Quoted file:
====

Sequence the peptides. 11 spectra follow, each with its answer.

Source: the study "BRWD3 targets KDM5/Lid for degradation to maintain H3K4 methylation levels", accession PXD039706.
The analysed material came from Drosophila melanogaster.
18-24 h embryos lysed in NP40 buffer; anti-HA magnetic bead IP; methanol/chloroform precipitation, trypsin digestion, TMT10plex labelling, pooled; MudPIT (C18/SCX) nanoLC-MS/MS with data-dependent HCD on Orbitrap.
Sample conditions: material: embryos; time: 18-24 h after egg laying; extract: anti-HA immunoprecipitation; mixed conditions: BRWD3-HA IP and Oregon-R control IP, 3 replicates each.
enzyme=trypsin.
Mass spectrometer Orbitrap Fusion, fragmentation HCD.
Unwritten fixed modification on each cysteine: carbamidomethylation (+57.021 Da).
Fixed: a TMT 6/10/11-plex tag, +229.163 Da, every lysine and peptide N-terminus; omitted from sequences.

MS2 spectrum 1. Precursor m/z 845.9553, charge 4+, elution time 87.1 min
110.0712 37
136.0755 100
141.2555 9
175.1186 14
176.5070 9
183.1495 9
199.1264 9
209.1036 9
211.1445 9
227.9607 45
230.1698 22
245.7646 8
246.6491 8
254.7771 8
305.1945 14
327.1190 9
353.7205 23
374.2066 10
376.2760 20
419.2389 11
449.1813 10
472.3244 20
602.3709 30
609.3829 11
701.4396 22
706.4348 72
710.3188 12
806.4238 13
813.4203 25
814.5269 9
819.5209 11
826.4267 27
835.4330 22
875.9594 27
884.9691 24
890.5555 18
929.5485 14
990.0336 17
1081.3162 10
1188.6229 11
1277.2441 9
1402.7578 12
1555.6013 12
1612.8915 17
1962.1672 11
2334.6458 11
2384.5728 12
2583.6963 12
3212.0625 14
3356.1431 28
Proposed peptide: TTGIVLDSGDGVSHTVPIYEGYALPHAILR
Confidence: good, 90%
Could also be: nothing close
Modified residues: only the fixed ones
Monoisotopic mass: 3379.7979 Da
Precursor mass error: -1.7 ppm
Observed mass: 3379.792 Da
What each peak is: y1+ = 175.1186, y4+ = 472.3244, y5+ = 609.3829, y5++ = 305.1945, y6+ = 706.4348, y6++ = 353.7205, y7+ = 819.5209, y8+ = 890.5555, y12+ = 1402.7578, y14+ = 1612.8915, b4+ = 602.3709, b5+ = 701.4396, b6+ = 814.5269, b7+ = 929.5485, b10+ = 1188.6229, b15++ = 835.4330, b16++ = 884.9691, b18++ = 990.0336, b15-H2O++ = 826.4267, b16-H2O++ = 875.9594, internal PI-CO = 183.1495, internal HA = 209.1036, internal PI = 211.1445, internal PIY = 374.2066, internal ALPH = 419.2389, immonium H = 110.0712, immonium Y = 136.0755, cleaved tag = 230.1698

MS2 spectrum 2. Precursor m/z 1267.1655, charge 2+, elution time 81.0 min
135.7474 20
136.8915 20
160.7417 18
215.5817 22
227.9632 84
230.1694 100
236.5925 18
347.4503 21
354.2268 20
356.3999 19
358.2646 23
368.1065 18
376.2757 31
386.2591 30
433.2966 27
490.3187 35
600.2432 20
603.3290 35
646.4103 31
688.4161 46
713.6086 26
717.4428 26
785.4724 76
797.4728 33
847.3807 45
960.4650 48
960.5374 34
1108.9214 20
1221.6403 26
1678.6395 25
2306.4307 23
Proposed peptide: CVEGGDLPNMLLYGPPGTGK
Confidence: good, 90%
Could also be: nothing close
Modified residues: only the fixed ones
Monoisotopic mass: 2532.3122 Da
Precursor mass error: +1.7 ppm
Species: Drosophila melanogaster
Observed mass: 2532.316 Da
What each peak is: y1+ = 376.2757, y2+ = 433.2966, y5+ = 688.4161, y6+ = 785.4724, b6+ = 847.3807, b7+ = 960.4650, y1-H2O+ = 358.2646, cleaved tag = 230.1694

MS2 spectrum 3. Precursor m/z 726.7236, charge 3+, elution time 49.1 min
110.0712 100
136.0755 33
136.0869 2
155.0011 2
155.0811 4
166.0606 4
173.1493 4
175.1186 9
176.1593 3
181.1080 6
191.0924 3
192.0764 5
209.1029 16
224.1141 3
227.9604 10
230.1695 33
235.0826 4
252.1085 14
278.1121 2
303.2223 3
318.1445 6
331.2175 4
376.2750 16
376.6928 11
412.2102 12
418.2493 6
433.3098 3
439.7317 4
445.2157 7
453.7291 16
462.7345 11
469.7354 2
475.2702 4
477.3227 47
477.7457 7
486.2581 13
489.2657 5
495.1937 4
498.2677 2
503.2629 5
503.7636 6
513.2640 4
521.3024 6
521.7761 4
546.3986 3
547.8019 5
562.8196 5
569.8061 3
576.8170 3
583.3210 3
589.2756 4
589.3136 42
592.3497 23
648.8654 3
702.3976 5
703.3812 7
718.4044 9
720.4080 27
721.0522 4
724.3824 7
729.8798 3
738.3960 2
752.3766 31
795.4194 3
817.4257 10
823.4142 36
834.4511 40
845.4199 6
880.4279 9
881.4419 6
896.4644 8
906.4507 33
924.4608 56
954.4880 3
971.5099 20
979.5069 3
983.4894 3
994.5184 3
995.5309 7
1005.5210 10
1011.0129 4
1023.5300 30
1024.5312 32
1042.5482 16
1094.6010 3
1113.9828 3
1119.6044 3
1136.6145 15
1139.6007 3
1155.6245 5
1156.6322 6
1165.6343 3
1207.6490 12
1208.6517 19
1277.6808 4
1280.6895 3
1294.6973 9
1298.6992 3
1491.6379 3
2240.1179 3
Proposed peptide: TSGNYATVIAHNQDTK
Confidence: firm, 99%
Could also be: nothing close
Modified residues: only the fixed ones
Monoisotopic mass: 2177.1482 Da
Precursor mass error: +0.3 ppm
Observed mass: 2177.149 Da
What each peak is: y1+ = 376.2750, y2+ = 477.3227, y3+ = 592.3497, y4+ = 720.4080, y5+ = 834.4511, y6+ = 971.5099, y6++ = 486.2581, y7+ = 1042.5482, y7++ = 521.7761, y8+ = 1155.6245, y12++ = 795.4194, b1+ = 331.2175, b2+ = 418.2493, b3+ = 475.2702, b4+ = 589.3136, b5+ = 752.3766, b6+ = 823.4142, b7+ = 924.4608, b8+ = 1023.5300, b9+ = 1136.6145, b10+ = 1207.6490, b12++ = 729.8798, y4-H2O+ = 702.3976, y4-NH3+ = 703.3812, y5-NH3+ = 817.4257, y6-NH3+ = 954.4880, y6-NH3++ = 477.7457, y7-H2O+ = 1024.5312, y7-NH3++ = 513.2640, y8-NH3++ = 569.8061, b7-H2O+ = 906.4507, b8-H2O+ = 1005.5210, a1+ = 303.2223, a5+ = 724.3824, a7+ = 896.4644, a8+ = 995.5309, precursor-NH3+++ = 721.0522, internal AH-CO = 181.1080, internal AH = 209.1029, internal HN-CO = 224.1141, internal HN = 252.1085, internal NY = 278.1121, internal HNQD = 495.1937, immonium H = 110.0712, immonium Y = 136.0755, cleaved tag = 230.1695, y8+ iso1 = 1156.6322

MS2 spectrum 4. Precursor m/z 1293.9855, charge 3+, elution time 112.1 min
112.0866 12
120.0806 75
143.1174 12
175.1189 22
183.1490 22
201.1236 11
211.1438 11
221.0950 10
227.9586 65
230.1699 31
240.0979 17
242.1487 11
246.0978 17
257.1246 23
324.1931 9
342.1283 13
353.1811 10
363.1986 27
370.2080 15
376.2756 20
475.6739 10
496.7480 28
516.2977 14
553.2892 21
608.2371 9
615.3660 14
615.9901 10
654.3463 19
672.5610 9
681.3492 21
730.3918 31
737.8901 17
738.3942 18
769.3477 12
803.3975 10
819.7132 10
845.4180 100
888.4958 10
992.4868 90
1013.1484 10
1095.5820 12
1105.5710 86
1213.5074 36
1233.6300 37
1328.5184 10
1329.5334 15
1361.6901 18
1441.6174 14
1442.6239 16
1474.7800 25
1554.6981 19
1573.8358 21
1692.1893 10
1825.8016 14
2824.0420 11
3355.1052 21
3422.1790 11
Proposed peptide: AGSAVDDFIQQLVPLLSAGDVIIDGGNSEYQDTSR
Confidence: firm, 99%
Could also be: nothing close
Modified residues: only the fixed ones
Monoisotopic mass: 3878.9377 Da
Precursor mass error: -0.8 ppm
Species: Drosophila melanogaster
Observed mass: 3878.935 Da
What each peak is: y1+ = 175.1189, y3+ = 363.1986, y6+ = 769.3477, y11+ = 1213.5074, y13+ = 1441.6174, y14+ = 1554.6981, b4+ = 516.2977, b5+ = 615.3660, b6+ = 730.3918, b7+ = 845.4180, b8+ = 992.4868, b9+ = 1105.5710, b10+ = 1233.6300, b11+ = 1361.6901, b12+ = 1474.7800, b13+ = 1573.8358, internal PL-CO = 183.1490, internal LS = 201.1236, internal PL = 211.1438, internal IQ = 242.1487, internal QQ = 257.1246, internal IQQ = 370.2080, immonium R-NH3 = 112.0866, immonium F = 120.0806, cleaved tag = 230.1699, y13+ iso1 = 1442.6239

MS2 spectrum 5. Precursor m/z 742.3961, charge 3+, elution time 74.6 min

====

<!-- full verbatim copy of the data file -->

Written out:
Sequence the peptides. 11 spectra follow, each with its answer.

Source: the study "BRWD3 targets KDM5/Lid for degradation to maintain H3K4 methylation levels", accession PXD039706.
The analysed material came from Drosophila melanogaster.
18-24 h embryos lysed in NP40 buffer; anti-HA magnetic bead IP; methanol/chloroform precipitation, trypsin digestion, TMT10plex labelling, pooled; MudPIT (C18/SCX) nanoLC-MS/MS with data-dependent HCD on Orbitrap.
Sample conditions: material: embryos; time: 18-24 h after egg laying; extract: anti-HA immunoprecipitation; mixed conditions: BRWD3-HA IP and Oregon-R control IP, 3 replicates each.
enzyme=trypsin.
Mass spectrometer Orbitrap Fusion, fragmentation HCD.
Unwritten fixed modification on each cysteine: carbamidomethylation (+57.021 Da).
Fixed: a TMT 6/10/11-plex tag, +229.163 Da, every lysine and peptide N-terminus; omitted from sequences.

MS2 spectrum 1. Precursor m/z 845.9553, charge 4+, elution time 87.1 min
110.0712 37
136.0755 100
141.2555 9
175.1186 14
176.5070 9
183.1495 9
199.1264 9
209.1036 9
211.1445 9
227.9607 45
230.1698 22
245.7646 8
246.6491 8
254.7771 8
305.1945 14
327.1190 9
353.7205 23
374.2066 10
376.2760 20
419.2389 11
449.1813 10
472.3244 20
602.3709 30
609.3829 11
701.4396 22
706.4348 72
710.3188 12
806.4238 13
813.4203 25
814.5269 9
819.5209 11
826.4267 27
835.4330 22
875.9594 27
884.9691 24
890.5555 18
929.5485 14
990.0336 17
1081.3162 10
1188.6229 11
1277.2441 9
1402.7578 12
1555.6013 12
1612.8915 17
1962.1672 11
2334.6458 11
2384.5728 12
2583.6963 12
3212.0625 14
3356.1431 28
Proposed peptide: TTGIVLDSGDGVSHTVPIYEGYALPHAILR
Confidence: good, 90%
Could also be: nothing close
Modified residues: only the fixed ones
Monoisotopic mass: 3379.7979 Da
Precursor mass error: -1.7 ppm
Observed mass: 3379.792 Da
What each peak is: y1+ = 175.1186, y4+ = 472.3244, y5+ = 609.3829, y5++ = 305.1945, y6+ = 706.4348, y6++ = 353.7205, y7+ = 819.5209, y8+ = 890.5555, y12+ = 1402.7578, y14+ = 1612.8915, b4+ = 602.3709, b5+ = 701.4396, b6+ = 814.5269, b7+ = 929.5485, b10+ = 1188.6229, b15++ = 835.4330, b16++ = 884.9691, b18++ = 990.0336, b15-H2O++ = 826.4267, b16-H2O++ = 875.9594, internal PI-CO = 183.1495, internal HA = 209.1036, internal PI = 211.1445, internal PIY = 374.2066, internal ALPH = 419.2389, immonium H = 110.0712, immonium Y = 136.0755, cleaved tag = 230.1698

MS2 spectrum 2. Precursor m/z 1267.1655, charge 2+, elution time 81.0 min
135.7474 20
136.8915 20
160.7417 18
215.5817 22
227.9632 84
230.1694 100
236.5925 18
347.4503 21
354.2268 20
356.3999 19
358.2646 23
368.1065 18
376.2757 31
386.2591 30
433.2966 27
490.3187 35
600.2432 20
603.3290 35
646.4103 31
688.4161 46
713.6086 26
717.4428 26
785.4724 76
797.4728 33
847.3807 45
960.4650 48
960.5374 34
1108.9214 20
1221.6403 26
1678.6395 25
2306.4307 23
Proposed peptide: CVEGGDLPNMLLYGPPGTGK
Confidence: good, 90%
Could also be: nothing close
Modified residues: only the fixed ones
Monoisotopic mass: 2532.3122 Da
Precursor mass error: +1.7 ppm
Species: Drosophila melanogaster
Observed mass: 2532.316 Da
What each peak is: y1+ = 376.2757, y2+ = 433.2966, y5+ = 688.4161, y6+ = 785.4724, b6+ = 847.3807, b7+ = 960.4650, y1-H2O+ = 358.2646, cleaved tag = 230.1694

MS2 spectrum 3. Precursor m/z 726.7236, charge 3+, elution time 49.1 min
110.0712 100
136.0755 33
136.0869 2
155.0011 2
155.0811 4
166.0606 4
173.1493 4
175.1186 9
176.1593 3
181.1080 6
191.0924 3
192.0764 5
209.1029 16
224.1141 3
227.9604 10
230.1695 33
235.0826 4
252.1085 14
278.1121 2
303.2223 3
318.1445 6
331.2175 4
376.2750 16
376.6928 11
412.2102 12
418.2493 6
433.3098 3
439.7317 4
445.2157 7
453.7291 16
462.7345 11
469.7354 2
475.2702 4
477.3227 47
477.7457 7
486.2581 13
489.2657 5
495.1937 4
498.2677 2
503.2629 5
503.7636 6
513.2640 4
521.3024 6
521.7761 4
546.3986 3
547.8019 5
562.8196 5
569.8061 3
576.8170 3
583.3210 3
589.2756 4
589.3136 42
592.3497 23
648.8654 3
702.3976 5
703.3812 7
718.4044 9
720.4080 27
721.0522 4
724.3824 7
729.8798 3
738.3960 2
752.3766 31
795.4194 3
817.4257 10
823.4142 36
834.4511 40
845.4199 6
880.4279 9
881.4419 6
896.4644 8
906.4507 33
924.4608 56
954.4880 3
971.5099 20
979.5069 3
983.4894 3
994.5184 3
995.5309 7
1005.5210 10
1011.0129 4
1023.5300 30
1024.5312 32
1042.5482 16
1094.6010 3
1113.9828 3
1119.6044 3
1136.6145 15
1139.6007 3
1155.6245 5
1156.6322 6
1165.6343 3
1207.6490 12
1208.6517 19
1277.6808 4
1280.6895 3
1294.6973 9
1298.6992 3
1491.6379 3
2240.1179 3
Proposed peptide: TSGNYATVIAHNQDTK
Confidence: firm, 99%
Could also be: nothing close
Modified residues: only the fixed ones
Monoisotopic mass: 2177.1482 Da
Precursor mass error: +0.3 ppm
Observed mass: 2177.149 Da
What each peak is: y1+ = 376.2750, y2+ = 477.3227, y3+ = 592.3497, y4+ = 720.4080, y5+ = 834.4511, y6+ = 971.5099, y6++ = 486.2581, y7+ = 1042.5482, y7++ = 521.7761, y8+ = 1155.6245, y12++ = 795.4194, b1+ = 331.2175, b2+ = 418.2493, b3+ = 475.2702, b4+ = 589.3136, b5+ = 752.3766, b6+ = 823.4142, b7+ = 924.4608, b8+ = 1023.5300, b9+ = 1136.6145, b10+ = 1207.6490, b12++ = 729.8798, y4-H2O+ = 702.3976, y4-NH3+ = 703.3812, y5-NH3+ = 817.4257, y6-NH3+ = 954.4880, y6-NH3++ = 477.7457, y7-H2O+ = 1024.5312, y7-NH3++ = 513.2640, y8-NH3++ = 569.8061, b7-H2O+ = 906.4507, b8-H2O+ = 1005.5210, a1+ = 303.2223, a5+ = 724.3824, a7+ = 896.4644, a8+ = 995.5309, precursor-NH3+++ = 721.0522, internal AH-CO = 181.1080, internal AH = 209.1029, internal HN-CO = 224.1141, internal HN = 252.1085, internal NY = 278.1121, internal HNQD = 495.1937, immonium H = 110.0712, immonium Y = 136.0755, cleaved tag = 230.1695, y8+ iso1 = 1156.6322

MS2 spectrum 4. Precursor m/z 1293.9855, charge 3+, elution time 112.1 min
112.0866 12
120.0806 75
143.1174 12
175.1189 22
183.1490 22
201.1236 11
211.1438 11
221.0950 10
227.9586 65
230.1699 31
240.0979 17
242.1487 11
246.0978 17
257.1246 23
324.1931 9
342.1283 13
353.1811 10
363.1986 27
370.2080 15
376.2756 20
475.6739 10
496.7480 28
516.2977 14
553.2892 21
608.2371 9
615.3660 14
615.9901 10
654.3463 19
672.5610 9
681.3492 21
730.3918 31
737.8901 17
738.3942 18
769.3477 12
803.3975 10
819.7132 10
845.4180 100
888.4958 10
992.4868 90
1013.1484 10
1095.5820 12
1105.5710 86
1213.5074 36
1233.6300 37
1328.5184 10
1329.5334 15
1361.6901 18
1441.6174 14
1442.6239 16
1474.7800 25
1554.6981 19
1573.8358 21
1692.1893 10
1825.8016 14
2824.0420 11
3355.1052 21
3422.1790 11
Proposed peptide: AGSAVDDFIQQLVPLLSAGDVIIDGGNSEYQDTSR
Confidence: firm, 99%
Could also be: nothing close
Modified residues: only the fixed ones
Monoisotopic mass: 3878.9377 Da
Precursor mass error: -0.8 ppm
Species: Drosophila melanogaster
Observed mass: 3878.935 Da
What each peak is: y1+ = 175.1189, y3+ = 363.1986, y6+ = 769.3477, y11+ = 1213.5074, y13+ = 1441.6174, y14+ = 1554.6981, b4+ = 516.2977, b5+ = 615.3660, b6+ = 730.3918, b7+ = 845.4180, b8+ = 992.4868, b9+ = 1105.5710, b10+ = 1233.6300, b11+ = 1361.6901, b12+ = 1474.7800, b13+ = 1573.8358, internal PL-CO = 183.1490, internal LS = 201.1236, internal PL = 211.1438, internal IQ = 242.1487, internal QQ = 257.1246, internal IQQ = 370.2080, immonium R-NH3 = 112.0866, immonium F = 120.0806, cleaved tag = 230.1699, y13+ iso1 = 1442.6239

MS2 spectrum 5. Precursor m/z 742.3961, charge 3+, elution time 74.6 min